Georgia Bulletin

The Newspaper of the Catholic Archdiocese of Atlanta

What I Have Seen and Heard (November 2, 2006)

Published November 2, 2006

There are more than 55 colleges and universities within an easy drive of these 69 North Georgia counties I learned last week. These institutions of higher learning serve a great many of our young adult Catholics. I visited three of those institutions last week as I continue to make my rounds to the places where our people live, work, pray and study.

Campus ministry is an important enterprise for our diocese since so many of these young people are away from their homes and parishes for the first time, and they need to know that the Catholic Church is available to them and quite anxious to serve them.

At Georgia State University, Emory University and Southern Catholic College, I celebrated Mass and had a chance to visit with some of our young collegians. They told me that they were glad to have the Archbishop stop by their campus and the chance to chat with him.

The congregation at each of these Masses was greater than usual, but I also know that the numbers of Catholics who are involved with the Newman programs are nowhere near what the potential might be. I am grateful to the priests, deacons, Religious and lay staff members who serve in campus ministry both full time and part time. They represent the Church’s pastoral care for these young people and for the faculty and administrators who gravitate to those campus centers.

I am also grateful for the numerous volunteers who support the works of our campus ministries. In particular, I have asked the Knights of Columbus in the Archdiocese to consider assisting the campus ministries throughout these 69 counties. And true to form, the Knights have already begun to identify and to respond to those projects and needs that these ministries might have.

Campus life is transitional—the predictable age of the congregation is early to mid-twenties—and the times of campus liturgies reflect the calendar of young adults. The pastoral needs revolve around exams, sporting and social events, and semester schedules. Yet it is very important for the Church to be present in the lives of these young people. Whether they live on campus or are commuter students, they need to know that the Church is available to them as they pass through those years of learning and growth that will prepare them to enter the job market and to begin life as faithful, loving, and well-adjusted young adults.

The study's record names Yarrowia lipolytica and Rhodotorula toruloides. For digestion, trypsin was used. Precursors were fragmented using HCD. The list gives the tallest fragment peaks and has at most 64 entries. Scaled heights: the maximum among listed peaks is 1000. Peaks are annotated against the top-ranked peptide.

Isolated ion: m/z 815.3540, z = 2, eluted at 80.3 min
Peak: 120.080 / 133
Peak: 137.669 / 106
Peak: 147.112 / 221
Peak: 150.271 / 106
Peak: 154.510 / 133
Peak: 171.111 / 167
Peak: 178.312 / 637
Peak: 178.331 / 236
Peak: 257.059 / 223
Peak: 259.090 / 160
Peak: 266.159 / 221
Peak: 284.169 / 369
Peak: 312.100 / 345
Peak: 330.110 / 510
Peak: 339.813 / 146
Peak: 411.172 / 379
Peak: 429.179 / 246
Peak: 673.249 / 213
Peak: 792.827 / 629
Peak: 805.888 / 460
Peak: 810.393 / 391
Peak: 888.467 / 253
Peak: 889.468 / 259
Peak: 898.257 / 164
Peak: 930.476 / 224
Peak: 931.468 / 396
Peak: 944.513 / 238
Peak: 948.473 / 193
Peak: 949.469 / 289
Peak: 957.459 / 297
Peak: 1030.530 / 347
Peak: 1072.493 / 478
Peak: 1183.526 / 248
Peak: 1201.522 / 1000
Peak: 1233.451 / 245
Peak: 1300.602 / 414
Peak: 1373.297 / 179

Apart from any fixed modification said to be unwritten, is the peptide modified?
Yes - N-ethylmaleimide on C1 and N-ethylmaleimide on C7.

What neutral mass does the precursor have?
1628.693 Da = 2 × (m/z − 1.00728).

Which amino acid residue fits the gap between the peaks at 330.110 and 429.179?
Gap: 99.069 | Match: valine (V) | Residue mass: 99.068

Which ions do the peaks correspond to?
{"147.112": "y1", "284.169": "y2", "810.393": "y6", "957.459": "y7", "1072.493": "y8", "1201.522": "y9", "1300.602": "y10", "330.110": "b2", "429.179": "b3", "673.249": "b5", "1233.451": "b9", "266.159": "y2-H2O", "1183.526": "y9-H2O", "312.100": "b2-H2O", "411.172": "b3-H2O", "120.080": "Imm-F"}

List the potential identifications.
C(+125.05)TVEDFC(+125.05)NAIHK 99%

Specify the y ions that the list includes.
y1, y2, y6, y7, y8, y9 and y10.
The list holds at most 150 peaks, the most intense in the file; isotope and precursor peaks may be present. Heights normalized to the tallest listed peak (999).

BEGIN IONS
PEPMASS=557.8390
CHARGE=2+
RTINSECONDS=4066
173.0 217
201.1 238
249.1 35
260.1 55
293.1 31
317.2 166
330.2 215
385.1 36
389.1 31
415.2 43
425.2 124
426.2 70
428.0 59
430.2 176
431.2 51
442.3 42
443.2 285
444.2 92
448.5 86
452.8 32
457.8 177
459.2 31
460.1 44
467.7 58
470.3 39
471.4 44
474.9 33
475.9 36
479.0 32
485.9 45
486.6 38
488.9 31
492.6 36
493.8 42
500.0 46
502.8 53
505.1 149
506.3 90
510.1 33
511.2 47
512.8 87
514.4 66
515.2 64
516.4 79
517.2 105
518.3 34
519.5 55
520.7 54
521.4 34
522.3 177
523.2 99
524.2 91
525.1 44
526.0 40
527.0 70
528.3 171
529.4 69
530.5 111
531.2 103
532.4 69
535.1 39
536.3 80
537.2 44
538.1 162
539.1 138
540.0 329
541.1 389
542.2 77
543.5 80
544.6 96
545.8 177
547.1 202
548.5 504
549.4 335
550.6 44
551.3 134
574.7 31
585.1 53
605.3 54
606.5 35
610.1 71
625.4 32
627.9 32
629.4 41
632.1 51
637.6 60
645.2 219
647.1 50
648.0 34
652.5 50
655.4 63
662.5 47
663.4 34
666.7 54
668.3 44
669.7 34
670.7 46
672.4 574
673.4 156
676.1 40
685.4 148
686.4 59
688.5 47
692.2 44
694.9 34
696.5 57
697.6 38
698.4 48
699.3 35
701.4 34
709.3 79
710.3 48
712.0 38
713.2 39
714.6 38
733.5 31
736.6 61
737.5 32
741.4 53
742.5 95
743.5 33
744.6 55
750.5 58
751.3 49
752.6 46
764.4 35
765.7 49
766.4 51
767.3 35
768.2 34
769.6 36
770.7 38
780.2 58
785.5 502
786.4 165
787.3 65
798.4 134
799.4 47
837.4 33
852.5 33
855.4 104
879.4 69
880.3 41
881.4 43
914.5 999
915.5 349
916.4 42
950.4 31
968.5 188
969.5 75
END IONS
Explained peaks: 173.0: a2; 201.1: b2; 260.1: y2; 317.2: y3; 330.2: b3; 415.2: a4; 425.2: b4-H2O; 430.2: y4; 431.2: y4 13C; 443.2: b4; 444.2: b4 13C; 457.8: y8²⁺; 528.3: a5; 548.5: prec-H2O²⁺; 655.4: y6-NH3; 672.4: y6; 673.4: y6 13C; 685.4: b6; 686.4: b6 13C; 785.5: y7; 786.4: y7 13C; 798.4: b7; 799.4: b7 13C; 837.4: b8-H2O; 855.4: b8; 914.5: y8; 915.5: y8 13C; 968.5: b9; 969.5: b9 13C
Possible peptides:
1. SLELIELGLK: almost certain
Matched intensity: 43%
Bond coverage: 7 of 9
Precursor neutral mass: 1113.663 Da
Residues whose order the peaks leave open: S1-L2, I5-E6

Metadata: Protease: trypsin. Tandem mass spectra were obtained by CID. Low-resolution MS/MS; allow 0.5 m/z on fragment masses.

Many of the college students who are at the institutions within the Archdiocese are not from this local Church. They come from other states and other nations to study here in North Georgia. For the time of their residency, they are our pastoral responsibility, and hopefully our own sons and daughters in other places of learning will receive the kind of pastoral outreach and care that we would want for them. During those years of college, the Church needs to reassure these young people that Faith is not something that you grow out of but something that you grow into. The campus ministry programs are intended to do just that.

College students ask lots of probing questions about many different issues. That is part of the learning process in which they are engaged. They should never have to ask the question, “Where is my Church?”… because it’s right there on campus with them.